University of Maryland Law Professors Comment on Supreme Court Healthcare Ruling
Source Newsroom: University of Maryland, Baltimore
From Robert Percival, Constitutional Law prof who taught this case in class:
This shows that law has triumphed over politics and that we still enjoy an independent judiciary.
From Mark Graber, Constitutional Law expert and associate dean:
A partial triumph for the Virginia Plan commitment to a federal government that had the powers to revolve all matters of national interest on which the individual states are incompetent. The United States, if barely, has a government with powers adequate the twenty-first century.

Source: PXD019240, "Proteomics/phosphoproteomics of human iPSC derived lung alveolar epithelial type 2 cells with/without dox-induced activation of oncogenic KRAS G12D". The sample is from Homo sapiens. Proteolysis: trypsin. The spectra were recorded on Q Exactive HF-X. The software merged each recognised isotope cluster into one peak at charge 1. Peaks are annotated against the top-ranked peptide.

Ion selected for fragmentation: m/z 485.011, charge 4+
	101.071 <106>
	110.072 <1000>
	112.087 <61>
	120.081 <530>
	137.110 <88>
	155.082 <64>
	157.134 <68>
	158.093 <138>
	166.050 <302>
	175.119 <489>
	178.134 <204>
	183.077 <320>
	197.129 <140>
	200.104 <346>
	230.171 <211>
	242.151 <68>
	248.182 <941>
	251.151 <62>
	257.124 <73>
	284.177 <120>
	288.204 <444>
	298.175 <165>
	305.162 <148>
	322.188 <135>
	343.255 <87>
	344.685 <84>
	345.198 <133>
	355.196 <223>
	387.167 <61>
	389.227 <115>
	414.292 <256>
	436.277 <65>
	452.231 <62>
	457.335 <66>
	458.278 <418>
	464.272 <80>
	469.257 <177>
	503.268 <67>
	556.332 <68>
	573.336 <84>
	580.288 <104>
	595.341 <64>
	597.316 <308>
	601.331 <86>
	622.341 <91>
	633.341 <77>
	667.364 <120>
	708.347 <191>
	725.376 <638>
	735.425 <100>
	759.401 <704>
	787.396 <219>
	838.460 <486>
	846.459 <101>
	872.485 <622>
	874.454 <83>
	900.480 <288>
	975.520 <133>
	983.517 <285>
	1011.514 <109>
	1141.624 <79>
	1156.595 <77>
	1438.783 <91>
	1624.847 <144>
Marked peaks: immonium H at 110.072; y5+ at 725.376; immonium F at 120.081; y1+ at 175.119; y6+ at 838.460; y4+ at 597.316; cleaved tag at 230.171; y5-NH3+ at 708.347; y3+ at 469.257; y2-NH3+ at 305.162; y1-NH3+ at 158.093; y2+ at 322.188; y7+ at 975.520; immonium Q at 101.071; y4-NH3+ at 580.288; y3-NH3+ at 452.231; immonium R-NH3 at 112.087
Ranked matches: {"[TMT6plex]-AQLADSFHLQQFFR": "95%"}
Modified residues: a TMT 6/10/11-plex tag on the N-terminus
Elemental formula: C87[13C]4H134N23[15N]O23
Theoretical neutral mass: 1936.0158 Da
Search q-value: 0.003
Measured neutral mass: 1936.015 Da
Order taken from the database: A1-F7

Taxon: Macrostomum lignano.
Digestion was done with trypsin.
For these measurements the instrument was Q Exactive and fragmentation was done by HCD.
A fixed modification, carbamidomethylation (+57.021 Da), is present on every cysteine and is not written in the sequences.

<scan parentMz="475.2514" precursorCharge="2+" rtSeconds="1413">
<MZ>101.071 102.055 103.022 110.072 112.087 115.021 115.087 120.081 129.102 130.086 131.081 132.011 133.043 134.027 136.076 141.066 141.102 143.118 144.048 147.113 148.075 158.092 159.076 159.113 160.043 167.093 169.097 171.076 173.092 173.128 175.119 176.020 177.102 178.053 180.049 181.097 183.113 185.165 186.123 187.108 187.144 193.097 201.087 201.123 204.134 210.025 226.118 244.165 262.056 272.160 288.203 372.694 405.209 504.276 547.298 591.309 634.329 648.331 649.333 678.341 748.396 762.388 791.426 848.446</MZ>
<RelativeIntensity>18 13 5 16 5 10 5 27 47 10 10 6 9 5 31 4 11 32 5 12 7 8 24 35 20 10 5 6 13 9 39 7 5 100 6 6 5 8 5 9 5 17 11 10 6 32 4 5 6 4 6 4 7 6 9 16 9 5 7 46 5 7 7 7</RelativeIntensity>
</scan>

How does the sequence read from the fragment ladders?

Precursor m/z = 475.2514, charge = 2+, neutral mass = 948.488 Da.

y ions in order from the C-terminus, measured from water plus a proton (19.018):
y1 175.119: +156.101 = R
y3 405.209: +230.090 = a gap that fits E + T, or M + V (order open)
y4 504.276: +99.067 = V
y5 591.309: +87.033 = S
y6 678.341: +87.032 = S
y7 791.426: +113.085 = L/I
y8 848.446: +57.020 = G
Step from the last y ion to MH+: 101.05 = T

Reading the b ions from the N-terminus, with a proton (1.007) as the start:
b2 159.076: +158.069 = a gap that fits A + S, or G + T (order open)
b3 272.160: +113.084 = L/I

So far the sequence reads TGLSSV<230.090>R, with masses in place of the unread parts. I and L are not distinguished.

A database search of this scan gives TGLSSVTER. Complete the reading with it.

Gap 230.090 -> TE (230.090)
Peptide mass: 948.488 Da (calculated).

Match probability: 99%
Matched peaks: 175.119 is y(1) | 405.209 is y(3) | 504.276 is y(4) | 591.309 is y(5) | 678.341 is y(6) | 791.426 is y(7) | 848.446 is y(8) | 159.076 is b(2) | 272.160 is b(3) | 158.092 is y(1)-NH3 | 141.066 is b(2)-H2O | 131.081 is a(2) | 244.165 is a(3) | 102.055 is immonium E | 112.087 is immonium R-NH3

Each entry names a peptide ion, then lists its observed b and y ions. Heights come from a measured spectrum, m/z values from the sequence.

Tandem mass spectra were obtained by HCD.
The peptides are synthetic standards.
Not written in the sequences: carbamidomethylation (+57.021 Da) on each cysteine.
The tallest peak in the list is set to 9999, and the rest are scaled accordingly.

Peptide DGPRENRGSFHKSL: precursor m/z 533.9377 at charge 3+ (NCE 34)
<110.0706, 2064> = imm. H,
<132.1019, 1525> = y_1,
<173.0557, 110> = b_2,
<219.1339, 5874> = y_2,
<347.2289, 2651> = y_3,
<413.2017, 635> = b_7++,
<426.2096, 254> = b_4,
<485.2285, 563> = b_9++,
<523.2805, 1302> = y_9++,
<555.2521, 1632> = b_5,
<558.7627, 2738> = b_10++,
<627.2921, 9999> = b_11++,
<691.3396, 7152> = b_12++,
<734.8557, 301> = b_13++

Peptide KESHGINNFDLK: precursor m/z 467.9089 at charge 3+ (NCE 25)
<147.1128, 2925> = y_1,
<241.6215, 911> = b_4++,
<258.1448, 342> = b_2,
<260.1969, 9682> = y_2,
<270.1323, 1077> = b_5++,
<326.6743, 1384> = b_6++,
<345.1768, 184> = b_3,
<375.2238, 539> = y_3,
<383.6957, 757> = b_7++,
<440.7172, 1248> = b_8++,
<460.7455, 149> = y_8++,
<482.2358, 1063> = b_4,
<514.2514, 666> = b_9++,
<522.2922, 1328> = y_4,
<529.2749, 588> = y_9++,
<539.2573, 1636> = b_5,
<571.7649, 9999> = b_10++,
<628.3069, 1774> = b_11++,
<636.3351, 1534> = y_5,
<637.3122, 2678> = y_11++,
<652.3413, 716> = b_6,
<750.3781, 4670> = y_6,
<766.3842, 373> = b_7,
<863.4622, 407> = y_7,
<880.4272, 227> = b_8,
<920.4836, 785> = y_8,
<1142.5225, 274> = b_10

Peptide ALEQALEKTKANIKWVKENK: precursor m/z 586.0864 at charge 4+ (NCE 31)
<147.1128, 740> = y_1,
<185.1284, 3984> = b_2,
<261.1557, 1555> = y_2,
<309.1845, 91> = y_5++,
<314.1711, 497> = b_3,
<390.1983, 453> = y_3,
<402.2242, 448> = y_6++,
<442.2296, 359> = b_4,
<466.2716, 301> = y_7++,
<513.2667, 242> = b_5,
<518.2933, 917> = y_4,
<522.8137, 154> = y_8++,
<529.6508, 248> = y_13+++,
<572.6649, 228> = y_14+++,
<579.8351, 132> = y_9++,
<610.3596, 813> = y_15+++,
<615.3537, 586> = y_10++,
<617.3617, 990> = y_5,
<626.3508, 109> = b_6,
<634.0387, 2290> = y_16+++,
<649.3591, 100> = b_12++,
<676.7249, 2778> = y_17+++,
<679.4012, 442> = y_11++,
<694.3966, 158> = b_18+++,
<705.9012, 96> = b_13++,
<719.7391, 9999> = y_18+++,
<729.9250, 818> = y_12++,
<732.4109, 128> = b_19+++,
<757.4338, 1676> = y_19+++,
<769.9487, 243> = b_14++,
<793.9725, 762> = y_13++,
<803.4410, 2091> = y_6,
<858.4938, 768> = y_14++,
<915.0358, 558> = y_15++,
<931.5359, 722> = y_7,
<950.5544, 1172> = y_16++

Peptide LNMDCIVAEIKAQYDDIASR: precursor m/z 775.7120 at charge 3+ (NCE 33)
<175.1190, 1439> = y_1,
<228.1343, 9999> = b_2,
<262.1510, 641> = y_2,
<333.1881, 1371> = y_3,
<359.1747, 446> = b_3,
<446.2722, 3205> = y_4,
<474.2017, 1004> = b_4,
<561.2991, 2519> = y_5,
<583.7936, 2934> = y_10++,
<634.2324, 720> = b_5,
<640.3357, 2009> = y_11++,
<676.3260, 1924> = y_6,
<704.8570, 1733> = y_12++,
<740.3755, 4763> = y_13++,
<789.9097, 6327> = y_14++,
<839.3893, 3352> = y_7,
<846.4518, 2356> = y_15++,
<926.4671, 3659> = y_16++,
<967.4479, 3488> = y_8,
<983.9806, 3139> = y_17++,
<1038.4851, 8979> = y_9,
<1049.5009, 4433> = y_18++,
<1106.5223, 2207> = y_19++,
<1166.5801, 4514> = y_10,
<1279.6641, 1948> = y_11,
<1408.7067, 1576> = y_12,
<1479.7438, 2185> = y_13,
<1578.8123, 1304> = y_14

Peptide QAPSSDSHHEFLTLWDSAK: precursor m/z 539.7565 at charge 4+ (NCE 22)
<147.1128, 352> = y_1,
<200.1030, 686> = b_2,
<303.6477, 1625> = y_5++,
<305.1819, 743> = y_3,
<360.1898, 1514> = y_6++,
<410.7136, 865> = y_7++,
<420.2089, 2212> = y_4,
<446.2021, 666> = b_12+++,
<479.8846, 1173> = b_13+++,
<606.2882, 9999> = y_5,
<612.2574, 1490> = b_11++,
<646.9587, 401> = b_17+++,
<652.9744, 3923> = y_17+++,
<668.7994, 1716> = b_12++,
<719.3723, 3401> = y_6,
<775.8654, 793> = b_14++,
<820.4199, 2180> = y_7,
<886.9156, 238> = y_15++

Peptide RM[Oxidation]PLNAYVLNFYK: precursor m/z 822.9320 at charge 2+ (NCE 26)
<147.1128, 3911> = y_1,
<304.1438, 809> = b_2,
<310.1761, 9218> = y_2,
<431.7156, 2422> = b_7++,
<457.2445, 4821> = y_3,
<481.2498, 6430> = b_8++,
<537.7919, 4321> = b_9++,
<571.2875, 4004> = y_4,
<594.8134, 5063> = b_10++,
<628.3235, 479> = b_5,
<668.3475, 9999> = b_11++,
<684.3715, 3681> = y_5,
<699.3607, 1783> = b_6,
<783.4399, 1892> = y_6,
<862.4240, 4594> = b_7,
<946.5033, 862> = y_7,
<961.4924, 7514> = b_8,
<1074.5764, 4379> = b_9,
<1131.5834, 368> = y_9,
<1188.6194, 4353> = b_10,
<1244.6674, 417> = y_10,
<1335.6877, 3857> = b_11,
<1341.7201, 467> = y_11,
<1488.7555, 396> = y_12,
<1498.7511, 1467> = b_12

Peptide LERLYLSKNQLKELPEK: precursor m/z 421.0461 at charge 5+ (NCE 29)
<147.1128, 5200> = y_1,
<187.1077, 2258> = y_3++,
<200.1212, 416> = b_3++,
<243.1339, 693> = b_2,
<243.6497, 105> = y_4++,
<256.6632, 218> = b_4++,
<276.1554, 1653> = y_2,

From Ellen Weber, professor of law: I’m just reading the opinion now, but this is a tremendous victory, particularly in Maryland. The State’s efforts to establish the Health Benefit Exchange will all go forward. The State is also prepared to file its application to HHS for a second round of federal funds to establish the IT system needed for the Exchange and a number of other tools to put the Exchange in place. That application will be filed by the end of this month, as we understand it, and will be funded. The one limitation that has been reported regarding the Medicaid program – that states that refuse to adopt the expansion for persons up to 138% of the federal poverty limit will not be penalized with the withdrawal of all existing Medicaid funds – will not affect Maryland. Maryland will move forward with its Medicaid expansion to ensure that all individuals up to 138% of FPL will gain coverage to an expansive set of health benefits currently provided to Medicaid enrollees. The State has estimated that an additional 219,000 individuals will be eligible for Medicaid. An estimated 405,000 individual are anticipated to purchase insurance through the Exchange.